SAPs Kemna: More With Less

 
 
By eweek  |  Posted 2001-12-13 Print this article Print
 
 
 
 
 
 
 

SAP America CEO Wolfgang Kemna talks about the outlook for 2002 as the enterprise software developer trims its staff by 7 percent and embarks on an integration program.

German enterprise software giant SAP AG finally succumbed to U.S. economic pressures early this month when it said it would lay off 300 employees, or about 7 percent of its U.S. work force. The company is paring its focus from 21 vertical markets down to 12, while at the same time promising to next year deliver tools that will make it easier to integrate SAP applications with those of other developers. Wolfgang Kemna, CEO of SAP America Inc., says his company is committed to enriching its CRM (customer relationship management), supply chain management and ERP (enterprise resources planning) software. Kemna engaged in a conversation this week with eWEEK Department Editor John S. McCright and eWEEK Senior Writer Renee Boucher Ferguson from the SAP America headquarters in Newtown Square, Pa., to discuss the companys direction. eWEEK: What effect will SAP Americas move to reduce the number of vertical markets addressed have on customers?
Kemna: We are realigning resources in the U.S. organization to position SAP for growth and profitability in 2002. … The reductions will affect positions in numerous areas, with an overriding goal to minimize impact on revenue-generating positions.
   The change will affect our sales and marketing efforts in 2002. It will not affect service to our existing customers, regardless of the industry. SAP will continue to support 21 vertical industries on a global basis and all of our products will continue to be available to customers in the U.S. eWEEK: Which verticals will SAP America target, and which will it de-emphasize?
Kemna: The 12 industry clusters will be high-tech; aerospace & defense/engineering & construction; automotive; chemical/pharmaceutical; mill products; oil/gas; consumer; retail; apparel and footwear; service provider; media communications; and insurance.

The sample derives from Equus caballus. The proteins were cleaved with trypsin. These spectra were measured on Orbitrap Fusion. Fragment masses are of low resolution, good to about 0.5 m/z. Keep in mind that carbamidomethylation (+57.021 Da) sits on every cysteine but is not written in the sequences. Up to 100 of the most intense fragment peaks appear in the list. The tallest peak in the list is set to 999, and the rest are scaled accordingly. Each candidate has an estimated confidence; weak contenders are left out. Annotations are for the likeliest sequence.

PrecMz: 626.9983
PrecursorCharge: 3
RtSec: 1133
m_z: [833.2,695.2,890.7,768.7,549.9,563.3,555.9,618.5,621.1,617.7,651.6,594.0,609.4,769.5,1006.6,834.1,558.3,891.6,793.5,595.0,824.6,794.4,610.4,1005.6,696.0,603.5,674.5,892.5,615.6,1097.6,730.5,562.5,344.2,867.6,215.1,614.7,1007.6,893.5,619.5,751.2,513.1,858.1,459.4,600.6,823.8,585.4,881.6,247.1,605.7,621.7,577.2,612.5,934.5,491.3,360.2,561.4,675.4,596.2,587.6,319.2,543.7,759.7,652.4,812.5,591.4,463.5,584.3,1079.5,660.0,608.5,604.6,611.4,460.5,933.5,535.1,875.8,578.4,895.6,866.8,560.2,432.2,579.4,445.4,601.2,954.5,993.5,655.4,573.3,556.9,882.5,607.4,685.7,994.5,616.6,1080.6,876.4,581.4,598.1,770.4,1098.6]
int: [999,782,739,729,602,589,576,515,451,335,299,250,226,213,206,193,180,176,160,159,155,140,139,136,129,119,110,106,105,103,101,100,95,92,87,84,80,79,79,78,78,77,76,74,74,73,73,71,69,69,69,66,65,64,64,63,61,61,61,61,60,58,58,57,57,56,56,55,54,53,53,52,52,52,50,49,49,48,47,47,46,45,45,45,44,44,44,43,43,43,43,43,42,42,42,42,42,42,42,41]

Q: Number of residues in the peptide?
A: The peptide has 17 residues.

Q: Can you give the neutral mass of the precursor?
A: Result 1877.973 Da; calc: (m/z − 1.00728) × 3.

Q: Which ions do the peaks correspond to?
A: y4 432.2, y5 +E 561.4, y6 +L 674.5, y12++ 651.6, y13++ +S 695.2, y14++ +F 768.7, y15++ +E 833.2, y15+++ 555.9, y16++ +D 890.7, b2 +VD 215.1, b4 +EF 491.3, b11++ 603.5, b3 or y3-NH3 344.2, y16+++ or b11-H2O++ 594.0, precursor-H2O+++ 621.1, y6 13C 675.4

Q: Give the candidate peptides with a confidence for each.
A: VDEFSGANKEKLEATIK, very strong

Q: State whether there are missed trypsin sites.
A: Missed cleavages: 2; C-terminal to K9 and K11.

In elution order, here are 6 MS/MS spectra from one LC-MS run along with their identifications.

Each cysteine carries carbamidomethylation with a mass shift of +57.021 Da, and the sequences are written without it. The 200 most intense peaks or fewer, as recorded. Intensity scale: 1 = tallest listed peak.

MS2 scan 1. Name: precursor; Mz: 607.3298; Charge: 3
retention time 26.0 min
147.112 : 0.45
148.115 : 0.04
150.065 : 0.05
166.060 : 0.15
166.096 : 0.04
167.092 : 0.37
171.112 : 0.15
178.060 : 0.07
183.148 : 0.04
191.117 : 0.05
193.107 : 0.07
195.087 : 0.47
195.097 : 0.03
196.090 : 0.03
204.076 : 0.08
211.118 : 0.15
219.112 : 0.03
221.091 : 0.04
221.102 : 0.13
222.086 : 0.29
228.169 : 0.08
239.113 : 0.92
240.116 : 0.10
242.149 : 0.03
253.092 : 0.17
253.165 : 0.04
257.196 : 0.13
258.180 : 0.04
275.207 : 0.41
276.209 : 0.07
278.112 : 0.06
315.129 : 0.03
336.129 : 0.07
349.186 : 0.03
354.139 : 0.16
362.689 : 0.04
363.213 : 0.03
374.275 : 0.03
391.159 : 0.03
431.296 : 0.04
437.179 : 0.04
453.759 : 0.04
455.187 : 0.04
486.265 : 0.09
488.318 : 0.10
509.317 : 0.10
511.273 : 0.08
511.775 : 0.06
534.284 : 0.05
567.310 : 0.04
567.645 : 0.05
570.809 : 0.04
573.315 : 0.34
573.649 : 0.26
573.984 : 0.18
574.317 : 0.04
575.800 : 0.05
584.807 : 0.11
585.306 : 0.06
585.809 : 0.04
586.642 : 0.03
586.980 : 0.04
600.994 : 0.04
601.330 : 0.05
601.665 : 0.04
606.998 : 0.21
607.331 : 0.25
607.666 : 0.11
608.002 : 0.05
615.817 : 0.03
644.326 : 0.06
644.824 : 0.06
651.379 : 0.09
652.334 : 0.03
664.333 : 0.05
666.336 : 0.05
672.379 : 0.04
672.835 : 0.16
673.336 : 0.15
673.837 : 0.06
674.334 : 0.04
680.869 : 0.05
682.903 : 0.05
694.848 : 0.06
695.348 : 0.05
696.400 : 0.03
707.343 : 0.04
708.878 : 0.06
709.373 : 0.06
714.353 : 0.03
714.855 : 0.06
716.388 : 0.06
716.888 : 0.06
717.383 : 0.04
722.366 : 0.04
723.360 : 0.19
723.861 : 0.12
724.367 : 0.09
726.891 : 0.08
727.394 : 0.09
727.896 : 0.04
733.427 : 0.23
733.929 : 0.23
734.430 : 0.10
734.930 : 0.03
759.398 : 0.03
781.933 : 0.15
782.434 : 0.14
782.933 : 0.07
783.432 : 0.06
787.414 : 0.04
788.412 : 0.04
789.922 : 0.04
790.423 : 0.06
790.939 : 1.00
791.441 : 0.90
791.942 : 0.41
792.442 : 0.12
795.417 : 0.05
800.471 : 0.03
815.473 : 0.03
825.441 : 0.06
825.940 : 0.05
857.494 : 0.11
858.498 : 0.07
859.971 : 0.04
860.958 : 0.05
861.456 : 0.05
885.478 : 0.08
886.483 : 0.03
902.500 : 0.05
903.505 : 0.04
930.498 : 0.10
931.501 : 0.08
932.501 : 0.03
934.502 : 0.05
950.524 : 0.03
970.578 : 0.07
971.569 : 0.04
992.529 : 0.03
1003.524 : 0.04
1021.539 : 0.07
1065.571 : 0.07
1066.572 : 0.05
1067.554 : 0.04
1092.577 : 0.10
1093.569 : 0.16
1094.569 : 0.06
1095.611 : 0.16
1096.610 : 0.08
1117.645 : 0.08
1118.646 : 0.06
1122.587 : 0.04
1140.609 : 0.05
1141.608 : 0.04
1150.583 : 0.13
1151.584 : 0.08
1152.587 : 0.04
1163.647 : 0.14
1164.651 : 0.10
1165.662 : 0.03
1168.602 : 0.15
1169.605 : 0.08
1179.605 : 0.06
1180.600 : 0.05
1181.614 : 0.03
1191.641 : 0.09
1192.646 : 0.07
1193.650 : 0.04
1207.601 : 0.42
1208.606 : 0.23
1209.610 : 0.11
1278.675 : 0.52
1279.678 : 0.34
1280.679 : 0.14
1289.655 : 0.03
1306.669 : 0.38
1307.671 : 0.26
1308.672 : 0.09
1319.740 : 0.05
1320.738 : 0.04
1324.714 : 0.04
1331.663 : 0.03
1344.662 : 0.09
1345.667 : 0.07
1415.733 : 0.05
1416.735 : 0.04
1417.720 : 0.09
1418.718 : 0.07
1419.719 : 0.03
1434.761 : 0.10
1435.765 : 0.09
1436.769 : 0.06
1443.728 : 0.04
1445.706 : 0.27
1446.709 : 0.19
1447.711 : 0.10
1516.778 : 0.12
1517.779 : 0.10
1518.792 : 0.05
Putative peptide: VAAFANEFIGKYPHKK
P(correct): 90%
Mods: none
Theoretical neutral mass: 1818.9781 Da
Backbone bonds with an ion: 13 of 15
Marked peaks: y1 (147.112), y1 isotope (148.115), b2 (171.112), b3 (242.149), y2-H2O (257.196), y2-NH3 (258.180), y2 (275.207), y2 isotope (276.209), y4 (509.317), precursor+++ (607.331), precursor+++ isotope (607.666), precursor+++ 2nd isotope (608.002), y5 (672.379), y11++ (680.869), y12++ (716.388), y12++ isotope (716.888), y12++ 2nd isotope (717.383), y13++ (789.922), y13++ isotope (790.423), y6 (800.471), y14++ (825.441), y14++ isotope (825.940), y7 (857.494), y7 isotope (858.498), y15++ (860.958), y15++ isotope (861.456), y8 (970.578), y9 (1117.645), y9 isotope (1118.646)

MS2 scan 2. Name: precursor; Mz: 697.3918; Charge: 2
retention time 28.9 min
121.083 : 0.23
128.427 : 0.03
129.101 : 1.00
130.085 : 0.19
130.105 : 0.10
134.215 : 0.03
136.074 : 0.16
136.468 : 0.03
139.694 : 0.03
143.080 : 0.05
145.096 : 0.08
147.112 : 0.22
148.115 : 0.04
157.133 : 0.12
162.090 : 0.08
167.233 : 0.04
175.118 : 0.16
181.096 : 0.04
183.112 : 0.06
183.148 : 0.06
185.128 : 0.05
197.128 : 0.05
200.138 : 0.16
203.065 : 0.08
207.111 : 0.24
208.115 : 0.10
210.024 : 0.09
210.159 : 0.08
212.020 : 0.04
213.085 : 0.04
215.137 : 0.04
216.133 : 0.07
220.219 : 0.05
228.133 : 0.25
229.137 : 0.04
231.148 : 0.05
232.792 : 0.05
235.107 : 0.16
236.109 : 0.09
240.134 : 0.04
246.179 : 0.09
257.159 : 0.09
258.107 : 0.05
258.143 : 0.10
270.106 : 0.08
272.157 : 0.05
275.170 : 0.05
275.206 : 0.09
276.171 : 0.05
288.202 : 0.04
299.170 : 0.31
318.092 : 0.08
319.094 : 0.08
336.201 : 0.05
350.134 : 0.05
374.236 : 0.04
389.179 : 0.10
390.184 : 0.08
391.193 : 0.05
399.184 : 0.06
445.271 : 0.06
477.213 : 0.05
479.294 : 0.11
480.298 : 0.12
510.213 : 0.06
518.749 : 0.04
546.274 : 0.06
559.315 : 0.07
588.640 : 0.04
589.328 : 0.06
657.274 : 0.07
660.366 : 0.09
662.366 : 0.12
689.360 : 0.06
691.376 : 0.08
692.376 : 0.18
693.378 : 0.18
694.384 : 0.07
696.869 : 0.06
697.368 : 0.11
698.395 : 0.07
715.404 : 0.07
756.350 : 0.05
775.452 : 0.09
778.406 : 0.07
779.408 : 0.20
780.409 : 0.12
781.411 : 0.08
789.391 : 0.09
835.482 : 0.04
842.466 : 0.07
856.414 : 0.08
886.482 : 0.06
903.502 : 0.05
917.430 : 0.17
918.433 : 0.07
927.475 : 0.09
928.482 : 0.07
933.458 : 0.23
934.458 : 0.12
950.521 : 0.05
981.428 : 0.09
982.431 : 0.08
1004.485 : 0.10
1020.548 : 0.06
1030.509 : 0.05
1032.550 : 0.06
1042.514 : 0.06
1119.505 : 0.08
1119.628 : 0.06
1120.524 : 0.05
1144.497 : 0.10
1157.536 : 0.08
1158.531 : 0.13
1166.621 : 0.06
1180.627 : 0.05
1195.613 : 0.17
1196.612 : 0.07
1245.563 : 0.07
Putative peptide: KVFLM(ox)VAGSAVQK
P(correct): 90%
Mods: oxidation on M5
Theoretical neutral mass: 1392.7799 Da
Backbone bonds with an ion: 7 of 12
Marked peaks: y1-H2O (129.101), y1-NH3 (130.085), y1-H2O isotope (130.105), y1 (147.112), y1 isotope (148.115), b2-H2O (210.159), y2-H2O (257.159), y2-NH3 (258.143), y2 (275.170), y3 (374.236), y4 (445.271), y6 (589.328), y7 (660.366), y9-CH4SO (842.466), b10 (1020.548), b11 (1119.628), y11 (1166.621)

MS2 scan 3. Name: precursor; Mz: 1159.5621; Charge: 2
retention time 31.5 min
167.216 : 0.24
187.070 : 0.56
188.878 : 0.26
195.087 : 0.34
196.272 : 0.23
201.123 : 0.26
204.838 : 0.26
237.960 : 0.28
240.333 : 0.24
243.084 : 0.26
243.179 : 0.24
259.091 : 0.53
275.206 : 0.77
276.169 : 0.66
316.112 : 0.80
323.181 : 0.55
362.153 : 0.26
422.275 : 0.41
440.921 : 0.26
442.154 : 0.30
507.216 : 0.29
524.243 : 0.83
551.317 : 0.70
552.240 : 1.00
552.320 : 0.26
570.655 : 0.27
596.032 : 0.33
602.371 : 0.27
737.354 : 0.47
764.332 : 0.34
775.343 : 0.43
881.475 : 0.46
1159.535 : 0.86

We also will focus on three areas in the public sector: federal, state/municipal governments and utilities. Areas that will be supported globally, but where there will be less of a proactive sales focus in the U.S., include mining, health care and higher education.
eWEEK: SAP executives talked about maintaining 15 percent revenue increase in their most recent earnings call. Is that still attainable?
Kemna: Our guidance for the full year has not changed.
eWEEK: What specific areas are you going to be steaming ahead on?
Kemna: CRM--big time. Supply chain, big time, and ERP. For example, in the HR [human resources] space, its all about employee self-service and portals. Thats a hot, hot, hot ticket. eWEEK: It sounds like SAP Markets and SAP Portals are operating very independently of SAP America; how is your relationship with those companies going to be different going forward? Will you have to go through [SAP AG headquarters in] Walldorf [Germany] to get any joint development done?
Kemna: SAP Markets and SAP Portals are separate subsidiaries of SAP AG, and each is responsible for determining how it will reach its own financial targets. As always, we will coordinate our activities very closely with SAP Markets and SAP Portals to ensure that we bring our customers all of the e-business solutions of SAP. Development will continue to be available through multiple areas of SAP, including SAP Labs, which is based in Palo Alto [Calif.]. We can offer our customers the very favorable position of being supported by SAPs entire global organization.
 
 
 
 
 
 
 
 
 
 
 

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